Technology for Music Education (TI:ME) announced that Richard McCready, music educator at River Hill High School in Clarksville, has been honored with the 2013 Mike Kovins TI:ME Teacher of the year award.
The award recognizes McCready, 45, for the numerous ways in which he integrates music technology into music education.
McCready and his wife Julia, who live in Columbia with one of their two daughters, flew to San Antonio, TX where a formal presentation of the award took place during the TI:ME National Conference Friday, Feb. 15 at 12:30 p.m.
McCready held teaching positions at a few schools in Maryland including Towson University before he began teaching music at River Hill in 2008. Since then, he has helped develop a 25-station music technology lab, which includes computer terminals set up for each student to listen to and compose their own music with a music technology program.
As the students at River Hill began to excel in this program, the Howard County Board of Education took notice and in the 2011-2012 school year, commissioned McCready to travel to all of the schools in the area and set up 20 similar music technology stations.
McCready, who has been teaching for 20 years, also helps to train music staff across 12 high schools and 18 middle schools.
Music and music technology also plays a big role in other areas of his life. Outside of school, McCready performs professionally on organ, piano, guitar, harp, tuba and vocally. He also co-authored the book “Making Music with Garage Band and Mixcraft” published in 2011.
Patch: How has music and technology education changed in your time as a teacher?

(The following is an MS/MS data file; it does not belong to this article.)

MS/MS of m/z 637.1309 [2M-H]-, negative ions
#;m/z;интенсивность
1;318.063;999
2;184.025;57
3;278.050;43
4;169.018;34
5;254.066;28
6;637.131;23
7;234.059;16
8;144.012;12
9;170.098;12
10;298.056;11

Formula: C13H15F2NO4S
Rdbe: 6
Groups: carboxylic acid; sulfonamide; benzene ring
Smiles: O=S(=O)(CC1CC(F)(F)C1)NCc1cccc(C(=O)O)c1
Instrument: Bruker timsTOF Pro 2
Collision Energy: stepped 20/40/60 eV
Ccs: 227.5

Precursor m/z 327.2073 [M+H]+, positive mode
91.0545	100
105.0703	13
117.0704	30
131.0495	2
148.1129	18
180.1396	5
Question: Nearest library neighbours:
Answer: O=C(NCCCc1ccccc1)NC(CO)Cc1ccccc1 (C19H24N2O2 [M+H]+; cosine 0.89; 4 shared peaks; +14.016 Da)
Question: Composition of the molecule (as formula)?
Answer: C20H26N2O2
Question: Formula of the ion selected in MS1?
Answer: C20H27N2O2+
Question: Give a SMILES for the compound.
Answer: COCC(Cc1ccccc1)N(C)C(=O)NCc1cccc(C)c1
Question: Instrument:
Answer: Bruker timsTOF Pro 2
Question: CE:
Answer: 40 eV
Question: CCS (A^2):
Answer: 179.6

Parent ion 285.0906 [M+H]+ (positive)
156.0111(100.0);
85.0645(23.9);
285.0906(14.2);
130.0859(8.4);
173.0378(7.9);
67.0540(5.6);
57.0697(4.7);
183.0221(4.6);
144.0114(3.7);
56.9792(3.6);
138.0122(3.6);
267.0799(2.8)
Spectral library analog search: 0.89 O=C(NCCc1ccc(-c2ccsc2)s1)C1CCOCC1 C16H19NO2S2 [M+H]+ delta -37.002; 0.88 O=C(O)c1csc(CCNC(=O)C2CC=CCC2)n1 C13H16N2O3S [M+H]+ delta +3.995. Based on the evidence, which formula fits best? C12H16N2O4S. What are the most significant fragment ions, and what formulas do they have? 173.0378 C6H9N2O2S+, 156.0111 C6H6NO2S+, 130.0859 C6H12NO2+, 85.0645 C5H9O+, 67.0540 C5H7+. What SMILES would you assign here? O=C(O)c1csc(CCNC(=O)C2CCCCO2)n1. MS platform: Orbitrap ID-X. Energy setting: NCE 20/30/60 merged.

McCready: “When I first started teaching, we were recording on cassette recorders. Even synthesizers and keyboards were very high-tech at that time. Now at this point, each student’s computer in the classroom has the power and capacity of what a full studio used to have in the past. Also, the companies that make technology software have changed their marketing strategies. They now realize that students of today are the consumers of tomorrow and companies are willing to help get students technology that is up to date.”
Patch: Do you have a guess as to future changes to music technology and education?
McCready: We are just now embarking on a new stage in music education. In the past, music education has been dominated by chorus, orchestra and ensemble programs; however this only caters to 20% of the students. Music technology caters to the other 80% of students who love music, all the ones who love listening to it all day on their iPods, but simply are not performance based.
Also, we are in the age of creation in music technology. One hundred years ago, art went in a similar movement - instead of simply learning about the great painters and copying them, people began to create their own art in their own styles. It is the same with music technology now; and though the power of the Internet, students winning national contests for something they created on a computer in their own basement and uploaded to YouTube.
…And through all of this, TI:ME is a trailblazer in helping to use technology to change the paradigm of music.”
No matter where the next few years take him, McCready’s primary goal remains the same - to ensure that his students are happy and creative.
“If my students are not happy and creative, I’m not satisfied that I’m doing my job," he said. "Nobody will ever convince me that tests or grades or rubrics are more important than the joy of creativity. Music is a joy to teach, it is a joy to learn. I hope that we will all continue to keep it so.”